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Study shows ‘psychosocial’ factors play a role in workers’ self-rated health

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Atlanta – Specific job characteristics may have more of a negative effect on worker health than occupation alone, NIOSH researchers concluded in a recent study.

From 2012 to 2016, the researchers looked at data from the NIOSH 2010 National Health Interview Survey, which asked 10,767 U.S. adults from numerous industries to rate their health from “excellent” to “poor.” They found noteworthy relationships between the self-assessments and job aspects in five categories: occupation, pay/benefits, workplace organization, chemical/environmental hazards and other “psychosocial” factors (e.g., work-life balance, job security and work environment).

Workers who reported being bullied at work were 82 percent more likely to report “fair” or “poor” health. Workers worried about potential unemployment (43 percent), those with no paid sick leave (35 percent) or those who reported a significant work-life imbalance (23 percent) also were more likely to say their health was “fair” or “poor.”

The researchers also found that workers in business operations jobs, such as human resources or marketing, were 85 percent more likely to say their health was “fair” or “poor” compared with other occupations – when results were adjusted for factors such as age, race and income.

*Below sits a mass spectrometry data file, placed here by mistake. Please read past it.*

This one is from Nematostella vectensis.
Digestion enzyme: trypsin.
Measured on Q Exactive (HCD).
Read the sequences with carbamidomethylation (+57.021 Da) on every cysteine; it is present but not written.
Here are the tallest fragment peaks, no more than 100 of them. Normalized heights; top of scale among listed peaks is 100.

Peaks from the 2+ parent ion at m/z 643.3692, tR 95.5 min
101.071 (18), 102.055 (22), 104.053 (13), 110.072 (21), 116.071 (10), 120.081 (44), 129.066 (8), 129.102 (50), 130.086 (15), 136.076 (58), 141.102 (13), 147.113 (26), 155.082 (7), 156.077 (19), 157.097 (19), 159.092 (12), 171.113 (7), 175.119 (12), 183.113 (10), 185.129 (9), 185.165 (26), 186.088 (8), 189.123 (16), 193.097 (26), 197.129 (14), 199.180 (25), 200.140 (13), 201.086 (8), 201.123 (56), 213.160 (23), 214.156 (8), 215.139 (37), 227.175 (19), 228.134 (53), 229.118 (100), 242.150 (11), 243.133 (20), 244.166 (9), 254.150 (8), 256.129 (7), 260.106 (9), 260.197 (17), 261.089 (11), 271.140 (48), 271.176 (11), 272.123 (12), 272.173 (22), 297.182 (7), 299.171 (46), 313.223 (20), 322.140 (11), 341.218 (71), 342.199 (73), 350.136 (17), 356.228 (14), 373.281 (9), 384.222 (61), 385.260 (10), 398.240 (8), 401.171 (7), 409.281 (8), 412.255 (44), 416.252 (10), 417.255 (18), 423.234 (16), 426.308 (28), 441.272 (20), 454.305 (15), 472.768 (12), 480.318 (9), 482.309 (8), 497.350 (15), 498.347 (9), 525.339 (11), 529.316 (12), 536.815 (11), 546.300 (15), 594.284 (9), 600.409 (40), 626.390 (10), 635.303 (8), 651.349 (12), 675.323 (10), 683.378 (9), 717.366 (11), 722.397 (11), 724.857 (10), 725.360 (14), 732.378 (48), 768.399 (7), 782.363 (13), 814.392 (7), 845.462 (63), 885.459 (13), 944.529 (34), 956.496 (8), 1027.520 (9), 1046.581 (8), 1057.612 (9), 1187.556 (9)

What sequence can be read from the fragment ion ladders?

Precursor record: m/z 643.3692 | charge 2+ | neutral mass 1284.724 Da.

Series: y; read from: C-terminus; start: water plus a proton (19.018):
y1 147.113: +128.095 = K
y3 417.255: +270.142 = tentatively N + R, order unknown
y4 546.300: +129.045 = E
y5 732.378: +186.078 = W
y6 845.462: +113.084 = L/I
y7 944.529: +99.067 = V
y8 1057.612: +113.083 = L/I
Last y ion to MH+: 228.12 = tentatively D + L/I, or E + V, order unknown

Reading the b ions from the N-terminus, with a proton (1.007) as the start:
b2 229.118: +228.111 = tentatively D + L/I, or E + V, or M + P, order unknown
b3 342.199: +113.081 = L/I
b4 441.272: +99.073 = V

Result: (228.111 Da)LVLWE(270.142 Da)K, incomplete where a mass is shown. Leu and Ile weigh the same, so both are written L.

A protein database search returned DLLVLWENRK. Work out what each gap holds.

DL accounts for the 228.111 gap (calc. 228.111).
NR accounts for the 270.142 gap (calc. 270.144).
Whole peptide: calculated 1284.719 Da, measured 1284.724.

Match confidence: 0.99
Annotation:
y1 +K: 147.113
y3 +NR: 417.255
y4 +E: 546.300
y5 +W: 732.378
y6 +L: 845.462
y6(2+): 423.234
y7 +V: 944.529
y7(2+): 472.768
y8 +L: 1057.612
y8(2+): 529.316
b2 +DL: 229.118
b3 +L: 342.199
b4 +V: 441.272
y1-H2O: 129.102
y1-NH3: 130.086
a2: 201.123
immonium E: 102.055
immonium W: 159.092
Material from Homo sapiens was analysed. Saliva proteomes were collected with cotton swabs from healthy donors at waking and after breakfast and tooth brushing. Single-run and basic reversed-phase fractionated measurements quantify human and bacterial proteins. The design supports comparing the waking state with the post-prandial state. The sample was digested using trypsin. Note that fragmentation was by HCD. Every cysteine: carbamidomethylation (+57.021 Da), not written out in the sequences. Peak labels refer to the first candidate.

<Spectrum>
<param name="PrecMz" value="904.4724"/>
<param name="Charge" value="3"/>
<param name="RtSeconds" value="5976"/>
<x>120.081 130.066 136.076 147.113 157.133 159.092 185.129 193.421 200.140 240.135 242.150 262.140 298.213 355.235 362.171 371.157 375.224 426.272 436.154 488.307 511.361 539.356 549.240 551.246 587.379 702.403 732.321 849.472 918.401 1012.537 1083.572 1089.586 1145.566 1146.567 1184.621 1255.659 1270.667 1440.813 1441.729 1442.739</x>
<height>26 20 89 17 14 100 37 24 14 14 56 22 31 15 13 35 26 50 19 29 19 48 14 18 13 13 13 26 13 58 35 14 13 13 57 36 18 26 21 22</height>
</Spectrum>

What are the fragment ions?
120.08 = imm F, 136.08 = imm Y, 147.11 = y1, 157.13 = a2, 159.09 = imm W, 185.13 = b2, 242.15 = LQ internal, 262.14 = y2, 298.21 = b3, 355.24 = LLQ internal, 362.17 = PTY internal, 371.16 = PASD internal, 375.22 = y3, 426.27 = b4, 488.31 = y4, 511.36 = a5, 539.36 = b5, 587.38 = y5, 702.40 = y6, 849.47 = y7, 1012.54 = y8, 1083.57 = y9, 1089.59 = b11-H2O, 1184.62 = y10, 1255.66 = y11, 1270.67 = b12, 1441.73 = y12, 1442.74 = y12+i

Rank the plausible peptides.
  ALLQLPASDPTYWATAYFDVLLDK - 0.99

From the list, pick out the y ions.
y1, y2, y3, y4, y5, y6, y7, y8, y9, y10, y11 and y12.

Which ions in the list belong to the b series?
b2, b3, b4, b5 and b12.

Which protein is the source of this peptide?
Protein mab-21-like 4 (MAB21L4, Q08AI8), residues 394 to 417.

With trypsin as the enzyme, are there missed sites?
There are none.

“We believe this is the first study to show an association between business operations jobs and poor health,” Dr. Sara Luckhaupt, NIOSH medical officer and the study’s lead author, said in a press release. “Knowing which aspects of a person’s job can lead to poor health can help public health and employee wellness professionals develop, ideally with worker input, tailored workplace interventions to advance worker well-being.”

The study was published online May 8 in the American Journal of Preventive Medicine.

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